A ring compressor is a useful tool that will usually cover a fairly wide range of diameters.

Getting the piston into the bore can be tricky too. The rings will naturally spring out to a diameter greater than the bore, so they need to be compressed to get them in. Tools can be bought for this that emulate the decades-old idea of a split baked bean tin with a jubilee clip round it. The idea is to clamp it over the piston, then position it up against the bore and slide the piston in. Small levers or screwdrivers can be used to feed the rings in individually, but be careful doing this as it’s easy to chip or snap them, and the edges of the new ones are usually quite sharp and slice easily through fingertips!

In older engines, it isn’t uncommon to find the rings are thicker opposite the gap. This was believed to improve their strength and function.

One area that has been well-discussed in books and journals is that of gap-spacing. This is where the gaps in the rings are, in relation to each other when you fit the piston. Logic dictates that you don’t want them all in line as it creates a leak path. However, there’s little fact to back this up. If you research the subject, you’ll likely find arguments for arranging the gaps equally around the bore, and those stating they should all be closely aligned, with other theories somewhere in between.

Some theories state that, in horizontal engines, the gaps will align at the top as the rings are heavier opposite the gap, so this weight will eventually migrate to the bottom. Some say that the rings will rotate around the piston while it’s running, while others believe they don’t.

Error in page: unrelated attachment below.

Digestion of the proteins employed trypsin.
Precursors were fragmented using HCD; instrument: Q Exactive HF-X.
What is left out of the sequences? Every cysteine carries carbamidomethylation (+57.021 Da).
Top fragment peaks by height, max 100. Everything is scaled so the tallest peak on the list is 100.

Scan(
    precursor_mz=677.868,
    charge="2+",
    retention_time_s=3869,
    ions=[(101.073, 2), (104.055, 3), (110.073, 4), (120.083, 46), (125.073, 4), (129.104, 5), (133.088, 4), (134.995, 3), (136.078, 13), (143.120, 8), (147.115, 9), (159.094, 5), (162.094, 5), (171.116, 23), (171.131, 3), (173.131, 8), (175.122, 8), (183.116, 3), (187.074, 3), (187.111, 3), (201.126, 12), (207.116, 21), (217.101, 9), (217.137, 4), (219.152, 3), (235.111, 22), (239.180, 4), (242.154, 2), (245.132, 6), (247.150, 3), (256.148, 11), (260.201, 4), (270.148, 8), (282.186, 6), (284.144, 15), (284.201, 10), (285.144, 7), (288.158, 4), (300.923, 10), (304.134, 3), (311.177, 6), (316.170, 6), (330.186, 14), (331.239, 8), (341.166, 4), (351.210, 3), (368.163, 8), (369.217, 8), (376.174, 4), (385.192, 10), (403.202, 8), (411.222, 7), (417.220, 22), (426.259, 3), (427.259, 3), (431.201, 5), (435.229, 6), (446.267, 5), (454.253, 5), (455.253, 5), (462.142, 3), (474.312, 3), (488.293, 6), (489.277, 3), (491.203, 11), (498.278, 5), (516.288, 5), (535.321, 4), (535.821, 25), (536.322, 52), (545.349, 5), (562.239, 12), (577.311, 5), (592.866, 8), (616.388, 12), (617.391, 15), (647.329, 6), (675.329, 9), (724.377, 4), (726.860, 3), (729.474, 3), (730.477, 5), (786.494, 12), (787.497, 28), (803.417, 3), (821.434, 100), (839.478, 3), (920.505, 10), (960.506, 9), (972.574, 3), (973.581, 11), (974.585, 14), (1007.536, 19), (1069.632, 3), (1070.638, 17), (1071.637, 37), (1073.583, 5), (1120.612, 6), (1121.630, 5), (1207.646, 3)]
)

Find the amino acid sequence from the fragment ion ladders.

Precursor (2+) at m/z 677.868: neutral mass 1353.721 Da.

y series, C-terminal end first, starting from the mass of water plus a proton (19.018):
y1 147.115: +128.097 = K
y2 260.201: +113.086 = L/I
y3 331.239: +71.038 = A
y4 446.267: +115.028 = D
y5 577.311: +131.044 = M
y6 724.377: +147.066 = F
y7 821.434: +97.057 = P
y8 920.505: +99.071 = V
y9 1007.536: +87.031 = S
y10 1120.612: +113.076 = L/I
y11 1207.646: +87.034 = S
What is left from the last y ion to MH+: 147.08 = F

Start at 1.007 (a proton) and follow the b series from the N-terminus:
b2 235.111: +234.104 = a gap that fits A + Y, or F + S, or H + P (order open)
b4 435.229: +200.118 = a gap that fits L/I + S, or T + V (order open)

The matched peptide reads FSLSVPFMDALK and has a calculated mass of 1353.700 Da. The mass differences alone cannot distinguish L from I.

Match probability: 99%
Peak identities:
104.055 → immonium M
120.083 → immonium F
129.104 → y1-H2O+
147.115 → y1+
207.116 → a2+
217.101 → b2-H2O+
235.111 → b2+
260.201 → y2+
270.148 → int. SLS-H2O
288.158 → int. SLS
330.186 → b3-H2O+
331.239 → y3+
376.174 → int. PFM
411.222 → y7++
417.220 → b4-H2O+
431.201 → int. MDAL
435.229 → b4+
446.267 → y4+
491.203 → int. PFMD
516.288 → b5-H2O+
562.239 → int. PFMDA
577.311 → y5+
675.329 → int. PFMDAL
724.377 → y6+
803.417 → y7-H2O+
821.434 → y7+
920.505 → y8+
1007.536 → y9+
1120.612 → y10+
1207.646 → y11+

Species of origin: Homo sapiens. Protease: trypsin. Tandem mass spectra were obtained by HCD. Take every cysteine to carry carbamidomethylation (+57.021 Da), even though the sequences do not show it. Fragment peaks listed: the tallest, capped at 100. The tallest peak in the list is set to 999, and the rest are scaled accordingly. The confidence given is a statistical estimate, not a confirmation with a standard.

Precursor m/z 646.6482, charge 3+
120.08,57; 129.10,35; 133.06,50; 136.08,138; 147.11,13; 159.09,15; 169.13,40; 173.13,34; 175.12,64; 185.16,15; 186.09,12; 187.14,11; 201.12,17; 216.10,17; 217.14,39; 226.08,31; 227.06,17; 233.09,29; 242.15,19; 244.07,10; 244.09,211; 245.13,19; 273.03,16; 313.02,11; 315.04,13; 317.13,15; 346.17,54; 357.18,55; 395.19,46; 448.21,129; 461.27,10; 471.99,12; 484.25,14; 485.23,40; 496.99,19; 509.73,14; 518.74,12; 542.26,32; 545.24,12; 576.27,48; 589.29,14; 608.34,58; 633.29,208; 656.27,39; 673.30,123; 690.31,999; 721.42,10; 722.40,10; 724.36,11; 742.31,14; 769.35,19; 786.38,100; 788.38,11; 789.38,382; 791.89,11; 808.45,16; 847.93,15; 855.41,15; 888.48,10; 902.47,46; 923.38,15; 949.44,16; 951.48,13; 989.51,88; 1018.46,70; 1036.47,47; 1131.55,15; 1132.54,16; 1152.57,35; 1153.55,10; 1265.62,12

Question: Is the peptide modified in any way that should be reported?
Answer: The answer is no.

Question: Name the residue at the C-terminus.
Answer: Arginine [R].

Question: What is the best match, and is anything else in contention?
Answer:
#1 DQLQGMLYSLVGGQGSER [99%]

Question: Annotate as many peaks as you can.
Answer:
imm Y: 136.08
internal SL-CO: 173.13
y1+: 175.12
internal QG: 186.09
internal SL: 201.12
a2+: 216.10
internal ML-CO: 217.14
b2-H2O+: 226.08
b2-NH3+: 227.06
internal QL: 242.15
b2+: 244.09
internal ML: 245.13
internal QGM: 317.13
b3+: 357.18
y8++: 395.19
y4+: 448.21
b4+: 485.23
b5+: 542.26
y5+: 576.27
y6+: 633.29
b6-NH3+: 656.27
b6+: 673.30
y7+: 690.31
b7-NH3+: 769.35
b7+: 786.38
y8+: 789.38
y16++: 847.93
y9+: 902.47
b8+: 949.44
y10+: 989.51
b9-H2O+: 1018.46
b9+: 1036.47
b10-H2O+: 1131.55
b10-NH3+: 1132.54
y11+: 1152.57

Location pegs
Some engine manufacturers fitted pegs into the piston ring grooves that the rings locate on to, to prevent them rotating. Sometimes these are equally spaced around the piston, other times they are quite close to each other.

Sometimes you’ll find pegs in the ring grooves, which are used to prevent the rings rotating.

Personally, I don’t think it matters a jot how the gaps are aligned, as long as they’re correctly gapped. But I confess that I do tend to arrange them equally around the piston, as that just seems good engineering practice. I’ve found them in all sorts of alignments when I’ve pulled pistons, but I’ve never found a problem with blow-by, or a lack of compression that’s been down to poor gap alignment.

A point that many people seem to overlook is that fitting new rings into an engine won’t always have an instant, enormous impact. If you think about it, the rings will have been made to a certain size with a small tolerance. The bore will be the same, so the chance of them being an absolutely perfect, instant match is very low.

This is why a degree of running-in is needed to get them to bed-in nicely. I know my heart has sunk a few times when I’ve fitted new rings, and found that the compression is still poor. But, it doesn’t take very long for things to improve though. Some people do this by spinning the engine with an electric motor, or using another engine. Others simply let it run for a few hours, with lots of oil. There’s no right or wrong approach really, though I’m sure there are opinions.

So, there you have it. Not really a masterclass in the subject. I don’t claim to have more knowledge than everyone else, and some of my practices might not be considered ‘textbook’ but, hopefully, it’s been helpful and an insight for some into the world of piston rings and fitting them.